But for now, all is quiet on the charges front. For those who have followed this debate over the last five years, that’s quite a step forward!

all quiet two

Jawing not waring

About henry tapper

Founder of the Pension PlayPen,, partner of Stella, father of Olly . I am the Pension Plowman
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3 Responses to All quiet on the charges front

  1. Colin Meech says:

    Henry misquotes UNISON – we said “Is history being made as @TheFCA consults on the cost collection template for pension funds? We are here at the Museum of the Docklands why isn’t it compulsory for fund managers to fill it out? And further to that “No deadline set for the publication for the user template @TheFCA how long will this go on for? We will be consulted forever?”

    In the Netherlands and Australia there is a statutory duty to collect and report on pension funds. This is the model we require, Henry’s government refuses to act on behalf of DB members, the DC reporting is limited to Mifid data. So here they rely on ironically the EU. It remains a scandal of historic proportions that asset managers can continue to operate without providing cost data in full.

    We are currently exploring with our lawyers the potential breach of the Consumer Protection Act. The FCA has incorporated the campaign for transparency and has slowed it down. The FCA is paid for by the finance sector on a subscription basis and its board is stuffed with members of it.

    In our view there needs to be a end date for consultation and completion of the spread sheets and then legislation to compel asset managers to fill them out and then legislation to compel all workplace pension schemes to report. In the mean time UNISON will push through our work in the LGPS to set the benchmark for all others.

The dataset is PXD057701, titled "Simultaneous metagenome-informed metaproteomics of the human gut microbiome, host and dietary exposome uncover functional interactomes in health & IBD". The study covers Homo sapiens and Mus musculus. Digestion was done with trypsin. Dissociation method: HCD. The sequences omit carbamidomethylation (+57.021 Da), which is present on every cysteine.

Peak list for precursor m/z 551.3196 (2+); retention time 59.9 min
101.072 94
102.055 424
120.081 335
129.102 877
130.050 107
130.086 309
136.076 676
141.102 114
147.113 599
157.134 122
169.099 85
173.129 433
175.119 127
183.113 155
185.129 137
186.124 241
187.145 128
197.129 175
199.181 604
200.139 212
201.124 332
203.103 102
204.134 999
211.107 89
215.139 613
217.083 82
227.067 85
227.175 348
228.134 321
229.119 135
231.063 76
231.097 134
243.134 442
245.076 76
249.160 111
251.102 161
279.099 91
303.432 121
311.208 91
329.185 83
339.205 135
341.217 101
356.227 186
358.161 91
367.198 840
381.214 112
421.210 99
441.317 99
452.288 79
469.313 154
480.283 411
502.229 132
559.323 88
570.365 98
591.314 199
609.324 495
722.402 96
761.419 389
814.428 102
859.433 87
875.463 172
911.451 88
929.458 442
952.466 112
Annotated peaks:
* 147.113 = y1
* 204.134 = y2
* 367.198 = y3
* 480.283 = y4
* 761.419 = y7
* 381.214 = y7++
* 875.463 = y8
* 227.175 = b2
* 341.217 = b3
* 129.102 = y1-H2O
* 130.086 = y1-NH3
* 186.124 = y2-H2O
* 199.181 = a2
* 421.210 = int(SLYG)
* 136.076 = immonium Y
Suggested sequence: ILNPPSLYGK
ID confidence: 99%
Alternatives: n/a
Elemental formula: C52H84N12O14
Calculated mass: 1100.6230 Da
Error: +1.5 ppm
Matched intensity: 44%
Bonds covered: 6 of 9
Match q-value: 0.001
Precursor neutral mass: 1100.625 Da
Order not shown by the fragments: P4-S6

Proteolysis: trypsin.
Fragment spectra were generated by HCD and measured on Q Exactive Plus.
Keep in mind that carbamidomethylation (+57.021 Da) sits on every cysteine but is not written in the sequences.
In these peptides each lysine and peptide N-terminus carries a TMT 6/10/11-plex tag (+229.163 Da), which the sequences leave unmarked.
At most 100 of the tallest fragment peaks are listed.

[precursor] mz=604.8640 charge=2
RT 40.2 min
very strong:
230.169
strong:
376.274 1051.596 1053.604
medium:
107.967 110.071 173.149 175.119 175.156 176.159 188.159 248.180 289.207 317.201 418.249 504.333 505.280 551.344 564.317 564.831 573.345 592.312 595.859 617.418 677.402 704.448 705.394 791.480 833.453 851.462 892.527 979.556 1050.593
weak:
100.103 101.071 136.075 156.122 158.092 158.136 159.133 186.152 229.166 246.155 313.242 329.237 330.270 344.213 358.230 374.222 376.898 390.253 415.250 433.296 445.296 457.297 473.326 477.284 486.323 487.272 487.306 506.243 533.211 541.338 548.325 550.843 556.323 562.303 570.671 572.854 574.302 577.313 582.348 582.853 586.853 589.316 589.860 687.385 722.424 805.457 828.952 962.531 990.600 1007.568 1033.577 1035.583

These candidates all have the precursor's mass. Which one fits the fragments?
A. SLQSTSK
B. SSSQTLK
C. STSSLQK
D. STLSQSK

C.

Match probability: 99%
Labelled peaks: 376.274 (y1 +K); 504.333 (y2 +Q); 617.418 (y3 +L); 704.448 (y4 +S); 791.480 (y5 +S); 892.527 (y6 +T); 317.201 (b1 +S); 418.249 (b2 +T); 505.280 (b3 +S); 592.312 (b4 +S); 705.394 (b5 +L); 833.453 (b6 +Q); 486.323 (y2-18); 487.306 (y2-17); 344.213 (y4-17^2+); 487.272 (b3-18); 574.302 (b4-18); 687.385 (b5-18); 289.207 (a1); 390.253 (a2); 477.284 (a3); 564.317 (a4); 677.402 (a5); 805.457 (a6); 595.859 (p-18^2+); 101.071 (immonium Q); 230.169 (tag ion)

We have nothing but admiration for Chris Sier’s work in pulling together the members of the IDWG, everyone knows that Chris has worked closely with us, Jeff Houston and the LGPS Advisory Board to ensure the LGPS funds costs are collected and analysed.

    However we remain deeply sceptical that the FCA and its members will deliver and of course we have no faith is this government to deliver for working people. Actions are needed now not in 5 years time.

  2. henry tapper says:

    I think we are on the same page Colin, you either trust Chris or you don’t – clearly we both do. I am frustrated by the timeframes but I don’t think the FCA are holding things up – the IWG is a big beast and it’s taking it longer to deliver than you and I would like. But I’m not hearing alarm bells from the people I respect who were in the room. It would be good to have a more transparent way of delivering news than occurred yesterday (as I say in the blog)!

    • Colin Meech says:

      They’ve already held them up for the LGPS. Let me ask you to respond to this.

      1. No end date for consultation.
      2. No end date for template release.
      3. No compulsion via law to fill it out.
      4. No compulsion for DB schemes to report.
      5. The establishment will kick this in the long grass.